The PJRC

The Peace Exchange Bulletin
Search Site
Get Involved
This form does not yet contain any fields.
    Support the PJRC

    Support the PJRC for continued original analysis on ending the wars, funding domestic priorities and preserving civil liberties.

    Make a contribution to the PJRC now!

    Make a tax-deductible donation of $25 or more and receive an autographed copy of Tom Hayden's newest book!

    Inspiring Participatory Democracy: Student Movements from Port Huron to Today

    Conferences & Events

    Tom Hayden speaks in Port Huron, MI, in celebration of the 50th anniversary of the Port Huron Statement.

    Invite Tom Hayden to speak in your town!

    Follow Tom

                    

    Contact Us
    This form does not yet contain any fields.
      Monday
      Feb212011

      Obama Should Tell Qaddafi to Go

      Rarely, if ever, do I advocate U.S. intervention in the affairs of other nations. But President Obama should be supported if he calls for Libya’s Muammar el-Qaddafi to step down and asks the United Nations to intervene, if necessary.

      There are two criteria that matter to me. The first is whether the leader in question is unleashing official violence against a popular movement, as was the case in China during Tienanmen, Chile’s armed forces against Salvador Allende, and Mexico during the Tlotelcolco massacre when U.S. strategic partnerships outweighed the value of human rights. The second is taking the opportunity to clear the name of the United States after decades of being sullied by spending our tax dollars and reputation on murderous regimes.

      An immediate declaration that the Libyan regime has gone too far, coupled with a call for global support of the Libyan resistance, will have a serious impact on the balance of forces and be long remembered when people, including our own children, ask which side we were on during this rising of the Arab nation.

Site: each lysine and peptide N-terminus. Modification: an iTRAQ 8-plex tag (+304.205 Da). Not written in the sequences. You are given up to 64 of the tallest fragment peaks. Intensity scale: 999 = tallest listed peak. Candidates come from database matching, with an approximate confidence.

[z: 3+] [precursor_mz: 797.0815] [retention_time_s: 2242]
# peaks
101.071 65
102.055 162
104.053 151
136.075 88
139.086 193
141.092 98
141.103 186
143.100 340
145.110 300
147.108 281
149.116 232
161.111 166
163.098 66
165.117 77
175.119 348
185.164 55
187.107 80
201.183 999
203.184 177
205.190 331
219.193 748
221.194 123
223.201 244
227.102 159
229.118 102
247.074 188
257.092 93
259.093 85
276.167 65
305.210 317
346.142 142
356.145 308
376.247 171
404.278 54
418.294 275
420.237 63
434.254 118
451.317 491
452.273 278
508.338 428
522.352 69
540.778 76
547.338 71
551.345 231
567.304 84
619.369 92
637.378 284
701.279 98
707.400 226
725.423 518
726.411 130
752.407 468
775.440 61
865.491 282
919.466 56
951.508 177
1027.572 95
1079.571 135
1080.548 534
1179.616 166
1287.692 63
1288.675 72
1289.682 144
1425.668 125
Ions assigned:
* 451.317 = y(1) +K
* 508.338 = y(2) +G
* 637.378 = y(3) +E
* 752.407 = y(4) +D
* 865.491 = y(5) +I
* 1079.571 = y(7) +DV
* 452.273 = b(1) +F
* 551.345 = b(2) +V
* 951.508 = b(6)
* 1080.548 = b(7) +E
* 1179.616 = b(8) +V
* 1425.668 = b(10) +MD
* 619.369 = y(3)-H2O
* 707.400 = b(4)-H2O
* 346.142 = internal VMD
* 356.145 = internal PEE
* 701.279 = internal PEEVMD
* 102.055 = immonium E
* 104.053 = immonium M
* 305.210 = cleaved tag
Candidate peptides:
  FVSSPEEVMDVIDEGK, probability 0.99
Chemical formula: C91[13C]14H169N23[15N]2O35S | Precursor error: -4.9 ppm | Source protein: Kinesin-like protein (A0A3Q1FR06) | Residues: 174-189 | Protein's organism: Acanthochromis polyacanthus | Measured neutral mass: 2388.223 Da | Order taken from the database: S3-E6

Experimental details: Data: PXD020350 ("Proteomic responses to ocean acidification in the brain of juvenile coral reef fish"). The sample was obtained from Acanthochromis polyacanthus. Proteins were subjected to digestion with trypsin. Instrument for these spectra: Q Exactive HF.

Declaring such a principle – that the U.S. will not support dictators and monarchs who open fire on their own people – should be the guide to policy in other countries in the weeks ahead.

      President Obama is quoted as seeing in the Egyptian revolution an opportunity for an alternative narrative to that of al Qaeda, that peaceful mass democratic uprisings are possible against Arab dictatorships. Here is his chance to prove it. [More to come...]

      PrintView Printer Friendly Version

      EmailEmail Article to Friend

      Reader Comments (3)

      There’s a nice discussion of the issues and options regarding “humanitarian intervention” at the Jadaliyya blog by Asli Bali and Ziad Abu-Rish here: http://www.jadaliyya.com/pages/index/725/on-international-intervention-and-the-dire-situation-in-libya

      For a principled discussion of humanitarian intervention from the perspective of philosophy of law and legal theory, see Allen Buchanan’s book, Justice, Legitimacy, and Self-Determination: Moral Foundations for International Law (New York: Oxford University Press, 2004).

      See too:
      · Arend, Anthony Clark and Robert J. Beck. International Law and the Use of Force: Beyond the UN Charter Paradigm. New York: Routledge, 1993.
      · Chatterjee, Deen K. and Don E. Scheid, eds. Ethics and Foreign Intervention. Cambridge, UK: Cambridge University Press, 2003.
      · Chesterman, Simon. Just War or Just Peace? Humanitarian Intervention and International Law. New York: Oxford University Press, 2001.
      · Fletcher, George P. and Jens David Ohlin. Defending Humanity: When Force is Justified and Why. New York: Oxford University Press, 2008.
      · Fox, Gregory H. Humanitarian Occupation. Cambridge, UK: Cambridge University Press, 2008.
      · Greenwood, Christopher. Humanitarian Intervention: Law and Policy. Oxford, UK: Oxford University Press, 2001.
      · Harriss, John, ed. The Politics of Humanitarian Intervention. London: Pinter, 1995.
      · Holzgrefe, J.L. and Robert O. Keohane, eds. Humanitarian Intervention: Ethical, Legal, and Political Dilemmas. Cambridge, UK: Cambridge University Press, 2003.
      · Jokic, Aleksander, ed. Humanitarian Intervention: Moral and Philosophical Issues. Orchard Park, NY: Broadview Press, 2003.
      · Tesón, Fernando R. Humanitarian Intervention: An Inquiry into Law and Morality. Ardsley, NY: Transnational, 3rd ed., 2005.
      · Welsh, Jennifer M., ed. Humanitarian Intervention and International Relations. New York: Oxford University Press, 2004.

      February 23, 2011 | Unregistered CommenterPatrick S. O'Donnell

      Steve Negus has also weighed in on the question of interventon at The Arabist: http://www.arabist.net/blog/2011/2/24/if-the-tide-turns-some-pros-and-cons-of-military-interventio.html

      February 23, 2011 | Unregistered CommenterPatrick S. O'Donnell

      Man, it's too bad Chavez is supporting Ghadafi, just as Chavez supported the Chinese gov. when that Chinesedissident was awarded the Noble Peace Prize. All these disgusting positions gives the New Left a BAD BAD name, and justifiably so. I can't figure out Chavez

      March 6, 2011 | Unregistered CommenterMarco
      Comments for this entry have been disabled. Additional comments may not be added to this entry at this time.